Many times when I’m feeling down about my own writing I’ll search out interviews with authors. Something about finding out what ignites their minds helps to recharge my own batteries. I recently saw this conversation with Ray Bradbury. It’s a joy to see his passion for books and writing. It’s infectious. He talks about finding an author that you can connect with, that can lead you through the dark. While good advice for a writer, I think it goes for readers as well.
I’ve been writing down my thoughts for this blog post for a while. During that period Richard Matheson passed away. I didn’t discover him until I was well into my twenties, but he has always been linked with Bradbury in my mind. (Bradbury spoke very highly of Mr. Matheson saying, “[he] is worthy of our time, attention and great affection.”) I couldn’t agree more. He is most well known for I Am Legend, but that only scratches the surface of his writing. His haunted house novel, Hell House, is one of my favorite horror stories. He was responsible for a number of great novels: What Dreams May Come, Somewhere In Time, Stir of Echoes (all which went on to inspire films of various quality), dozens of wonderful short stories, and a number of Twilight Zone episodes.
To lose two such giants in the field just a year apart is a terrible thing. And we have lost far more than just those two writers in the last year. Forgive me for not naming them all, we would be here all day. What started as a simple tribute to Bradbury has morphed into something very different. I realize just how inadequate my own words are when talking about the great authors that have inspired me. I’m nowhere near the writer I want to be. I don’t write enough, or as fearlessly as I should. I don’t read as far and wide as I should. I am riddled with hang-ups and fears and plenty of excuses that stop me from writing. I know many other writers with the same illness. It seems to be a disease. I am reminded of two Bradbury quotes and I believe that his words are a pretty good panacea:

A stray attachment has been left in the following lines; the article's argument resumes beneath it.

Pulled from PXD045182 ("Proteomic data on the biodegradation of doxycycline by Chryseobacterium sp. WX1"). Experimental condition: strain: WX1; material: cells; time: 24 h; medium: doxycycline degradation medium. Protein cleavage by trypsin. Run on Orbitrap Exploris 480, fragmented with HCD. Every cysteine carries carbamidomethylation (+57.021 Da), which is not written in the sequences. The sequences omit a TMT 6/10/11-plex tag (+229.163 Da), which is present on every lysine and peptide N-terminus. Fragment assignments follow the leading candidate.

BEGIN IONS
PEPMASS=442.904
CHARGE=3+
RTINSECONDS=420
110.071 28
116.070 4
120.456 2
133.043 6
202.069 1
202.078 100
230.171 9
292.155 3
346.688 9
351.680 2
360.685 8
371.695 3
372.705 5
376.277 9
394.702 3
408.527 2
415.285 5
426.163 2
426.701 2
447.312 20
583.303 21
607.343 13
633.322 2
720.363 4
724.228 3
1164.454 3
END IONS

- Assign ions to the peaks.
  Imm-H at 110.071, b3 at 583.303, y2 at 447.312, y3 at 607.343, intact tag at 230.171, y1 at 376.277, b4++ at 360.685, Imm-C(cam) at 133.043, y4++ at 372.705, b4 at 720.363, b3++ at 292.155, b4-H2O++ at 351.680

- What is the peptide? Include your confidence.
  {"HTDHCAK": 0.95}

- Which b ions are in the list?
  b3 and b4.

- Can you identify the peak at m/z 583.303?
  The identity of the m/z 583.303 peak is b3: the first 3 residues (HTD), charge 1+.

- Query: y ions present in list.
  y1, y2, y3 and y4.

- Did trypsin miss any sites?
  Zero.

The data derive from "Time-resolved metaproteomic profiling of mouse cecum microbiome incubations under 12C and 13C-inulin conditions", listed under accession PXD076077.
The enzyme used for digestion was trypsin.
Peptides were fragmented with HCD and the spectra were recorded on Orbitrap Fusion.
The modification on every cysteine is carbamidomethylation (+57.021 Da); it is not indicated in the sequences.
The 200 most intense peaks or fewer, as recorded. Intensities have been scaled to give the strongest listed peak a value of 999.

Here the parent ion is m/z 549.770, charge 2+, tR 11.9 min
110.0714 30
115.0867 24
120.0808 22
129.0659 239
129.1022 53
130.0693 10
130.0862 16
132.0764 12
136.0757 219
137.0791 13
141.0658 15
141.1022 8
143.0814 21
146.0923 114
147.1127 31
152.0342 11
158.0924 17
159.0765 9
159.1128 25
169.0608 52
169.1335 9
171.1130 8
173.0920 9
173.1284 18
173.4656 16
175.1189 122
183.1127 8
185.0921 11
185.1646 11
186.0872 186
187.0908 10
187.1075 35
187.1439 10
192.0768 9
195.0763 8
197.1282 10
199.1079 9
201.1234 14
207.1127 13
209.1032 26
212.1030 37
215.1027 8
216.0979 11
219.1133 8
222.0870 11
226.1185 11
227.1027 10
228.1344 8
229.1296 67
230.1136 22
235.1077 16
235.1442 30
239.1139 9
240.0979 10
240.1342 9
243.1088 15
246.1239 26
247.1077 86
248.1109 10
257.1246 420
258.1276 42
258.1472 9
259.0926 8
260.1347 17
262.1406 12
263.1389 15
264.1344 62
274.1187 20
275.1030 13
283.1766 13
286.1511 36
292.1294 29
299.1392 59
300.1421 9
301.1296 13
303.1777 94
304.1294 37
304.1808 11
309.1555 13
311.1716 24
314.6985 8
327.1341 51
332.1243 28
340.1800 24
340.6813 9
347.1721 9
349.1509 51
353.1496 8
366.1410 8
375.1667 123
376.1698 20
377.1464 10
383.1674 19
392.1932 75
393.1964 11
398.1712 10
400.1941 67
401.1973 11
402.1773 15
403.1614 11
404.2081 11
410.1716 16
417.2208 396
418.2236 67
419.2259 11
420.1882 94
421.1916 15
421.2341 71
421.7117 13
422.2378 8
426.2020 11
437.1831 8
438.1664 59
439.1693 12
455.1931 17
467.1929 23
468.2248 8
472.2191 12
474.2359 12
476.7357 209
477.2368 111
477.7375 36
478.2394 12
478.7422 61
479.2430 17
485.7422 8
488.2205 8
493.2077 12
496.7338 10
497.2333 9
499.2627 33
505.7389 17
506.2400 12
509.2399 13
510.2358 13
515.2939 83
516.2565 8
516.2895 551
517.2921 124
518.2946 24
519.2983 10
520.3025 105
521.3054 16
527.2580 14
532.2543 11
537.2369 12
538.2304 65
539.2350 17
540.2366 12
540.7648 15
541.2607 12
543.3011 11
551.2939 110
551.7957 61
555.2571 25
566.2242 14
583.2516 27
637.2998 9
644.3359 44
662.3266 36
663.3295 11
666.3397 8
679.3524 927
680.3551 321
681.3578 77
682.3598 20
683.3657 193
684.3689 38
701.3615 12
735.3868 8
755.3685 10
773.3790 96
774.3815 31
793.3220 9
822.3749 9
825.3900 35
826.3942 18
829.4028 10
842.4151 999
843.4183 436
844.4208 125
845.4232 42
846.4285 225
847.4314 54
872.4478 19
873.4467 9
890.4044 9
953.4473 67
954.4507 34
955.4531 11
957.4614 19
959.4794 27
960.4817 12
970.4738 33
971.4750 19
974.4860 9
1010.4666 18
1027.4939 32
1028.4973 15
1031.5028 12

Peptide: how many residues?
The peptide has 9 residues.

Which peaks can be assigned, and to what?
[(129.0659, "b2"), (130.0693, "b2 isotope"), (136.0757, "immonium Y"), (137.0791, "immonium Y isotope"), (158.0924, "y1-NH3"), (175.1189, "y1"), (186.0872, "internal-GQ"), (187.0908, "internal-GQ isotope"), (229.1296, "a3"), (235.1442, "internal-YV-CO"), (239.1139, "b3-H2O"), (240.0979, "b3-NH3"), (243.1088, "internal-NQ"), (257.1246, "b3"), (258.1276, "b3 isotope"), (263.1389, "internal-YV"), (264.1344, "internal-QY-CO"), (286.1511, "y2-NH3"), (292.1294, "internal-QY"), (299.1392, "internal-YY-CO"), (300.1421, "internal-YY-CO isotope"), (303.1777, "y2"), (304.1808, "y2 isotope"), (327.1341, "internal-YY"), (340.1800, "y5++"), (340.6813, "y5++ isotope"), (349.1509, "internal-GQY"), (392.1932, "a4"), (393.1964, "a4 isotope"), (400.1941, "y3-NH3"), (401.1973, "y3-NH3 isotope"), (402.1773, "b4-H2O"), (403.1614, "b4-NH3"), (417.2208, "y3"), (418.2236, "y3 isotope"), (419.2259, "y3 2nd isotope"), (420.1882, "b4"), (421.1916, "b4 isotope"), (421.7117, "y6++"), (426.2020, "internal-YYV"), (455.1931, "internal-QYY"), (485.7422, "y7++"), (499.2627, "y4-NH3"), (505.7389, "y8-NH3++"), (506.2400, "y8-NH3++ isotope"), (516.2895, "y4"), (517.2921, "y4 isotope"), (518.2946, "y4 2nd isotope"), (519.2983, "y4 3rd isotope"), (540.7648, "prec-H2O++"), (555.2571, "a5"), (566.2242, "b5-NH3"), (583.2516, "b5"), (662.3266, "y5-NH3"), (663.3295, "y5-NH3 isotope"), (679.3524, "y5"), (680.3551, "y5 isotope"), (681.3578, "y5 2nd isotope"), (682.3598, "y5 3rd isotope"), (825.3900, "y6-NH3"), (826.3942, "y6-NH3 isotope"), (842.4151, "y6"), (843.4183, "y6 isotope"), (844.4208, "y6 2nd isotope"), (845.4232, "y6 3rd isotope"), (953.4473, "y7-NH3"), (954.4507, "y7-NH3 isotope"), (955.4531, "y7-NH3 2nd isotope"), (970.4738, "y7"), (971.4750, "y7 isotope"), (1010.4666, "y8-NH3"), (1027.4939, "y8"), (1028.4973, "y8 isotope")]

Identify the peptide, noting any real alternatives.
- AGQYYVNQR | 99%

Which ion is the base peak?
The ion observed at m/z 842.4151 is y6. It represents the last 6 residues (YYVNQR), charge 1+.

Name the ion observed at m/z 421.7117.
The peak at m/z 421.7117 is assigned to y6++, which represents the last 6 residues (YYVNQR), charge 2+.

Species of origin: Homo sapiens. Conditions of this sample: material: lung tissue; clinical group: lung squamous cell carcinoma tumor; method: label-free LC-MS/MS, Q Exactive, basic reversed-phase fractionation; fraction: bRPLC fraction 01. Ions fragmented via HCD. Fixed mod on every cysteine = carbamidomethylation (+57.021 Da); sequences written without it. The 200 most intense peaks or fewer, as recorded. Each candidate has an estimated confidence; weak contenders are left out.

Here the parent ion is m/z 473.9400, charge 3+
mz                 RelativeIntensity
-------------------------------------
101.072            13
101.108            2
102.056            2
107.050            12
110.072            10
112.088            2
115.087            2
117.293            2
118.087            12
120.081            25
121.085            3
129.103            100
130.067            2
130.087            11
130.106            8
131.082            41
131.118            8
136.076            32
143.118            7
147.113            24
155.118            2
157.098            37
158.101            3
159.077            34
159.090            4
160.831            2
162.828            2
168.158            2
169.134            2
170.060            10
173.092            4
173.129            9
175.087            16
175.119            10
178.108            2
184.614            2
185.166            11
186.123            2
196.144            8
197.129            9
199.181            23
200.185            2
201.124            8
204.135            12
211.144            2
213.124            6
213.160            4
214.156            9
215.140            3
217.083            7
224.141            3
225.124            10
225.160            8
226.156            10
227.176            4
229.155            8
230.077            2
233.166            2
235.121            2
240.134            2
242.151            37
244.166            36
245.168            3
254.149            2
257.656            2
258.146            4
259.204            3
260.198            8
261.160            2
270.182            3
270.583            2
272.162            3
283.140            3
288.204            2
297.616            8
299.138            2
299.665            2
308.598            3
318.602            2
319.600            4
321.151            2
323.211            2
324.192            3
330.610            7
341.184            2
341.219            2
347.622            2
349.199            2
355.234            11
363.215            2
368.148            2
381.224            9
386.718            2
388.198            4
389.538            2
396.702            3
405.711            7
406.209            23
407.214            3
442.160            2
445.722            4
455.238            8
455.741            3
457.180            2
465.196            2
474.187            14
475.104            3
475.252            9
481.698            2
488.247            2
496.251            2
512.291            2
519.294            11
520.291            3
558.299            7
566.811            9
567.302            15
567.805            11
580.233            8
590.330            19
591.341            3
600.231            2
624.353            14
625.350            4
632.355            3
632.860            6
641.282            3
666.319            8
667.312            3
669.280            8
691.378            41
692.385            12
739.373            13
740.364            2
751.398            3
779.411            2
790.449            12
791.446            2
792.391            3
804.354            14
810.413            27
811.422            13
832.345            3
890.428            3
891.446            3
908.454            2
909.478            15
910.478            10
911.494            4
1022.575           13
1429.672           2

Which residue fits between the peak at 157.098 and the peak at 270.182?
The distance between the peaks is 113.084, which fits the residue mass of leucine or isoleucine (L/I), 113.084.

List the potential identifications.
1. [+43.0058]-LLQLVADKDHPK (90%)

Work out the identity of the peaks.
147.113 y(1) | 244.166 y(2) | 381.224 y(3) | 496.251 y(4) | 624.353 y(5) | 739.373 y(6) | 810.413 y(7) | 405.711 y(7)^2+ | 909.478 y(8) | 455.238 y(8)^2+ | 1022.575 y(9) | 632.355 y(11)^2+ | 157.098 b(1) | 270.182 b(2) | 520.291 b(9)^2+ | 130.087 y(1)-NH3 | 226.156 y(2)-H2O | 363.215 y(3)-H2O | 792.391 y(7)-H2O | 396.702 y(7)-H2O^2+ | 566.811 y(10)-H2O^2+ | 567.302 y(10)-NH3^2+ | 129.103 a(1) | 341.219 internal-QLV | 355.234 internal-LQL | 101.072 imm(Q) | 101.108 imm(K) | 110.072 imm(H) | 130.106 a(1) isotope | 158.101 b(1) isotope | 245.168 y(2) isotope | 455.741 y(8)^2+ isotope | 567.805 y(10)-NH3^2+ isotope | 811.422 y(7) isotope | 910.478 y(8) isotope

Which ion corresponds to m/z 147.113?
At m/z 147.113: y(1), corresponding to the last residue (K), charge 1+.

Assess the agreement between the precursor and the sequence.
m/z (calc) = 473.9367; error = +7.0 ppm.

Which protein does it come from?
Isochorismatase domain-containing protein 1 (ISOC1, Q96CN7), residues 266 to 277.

“You must stay drunk on writing so reality cannot destroy you.”
“You must write every single day of your life… You must lurk in libraries and climb the stacks like ladders to sniff books like perfumes and wear books like hats upon your crazy heads… may you be in love every day for the next 20,000 days. And out of that love, remake a world.”
Mr. Bradbury and Mr. Matheson, thank you for leading me (and countless others) through the dark. It has been a pleasure to read.
Gary B. Phillips is a writer and software developer living in Arizona with his wife, two daughters, three cats, and two chickens. The sun and heat don’t agree with him and he dreams of living in the Pacific Northwest.
He writes horror, science-fiction, and fantasy stories and is currently working on a YA Horror novel. Find him and his work online at his blog, How Dull the Wretch, or Twitter @garybphillips.
He enjoys reading, writing third person bios, and staring off into the void as his picture is taken. He has no plans to shave his beard until the novel is done.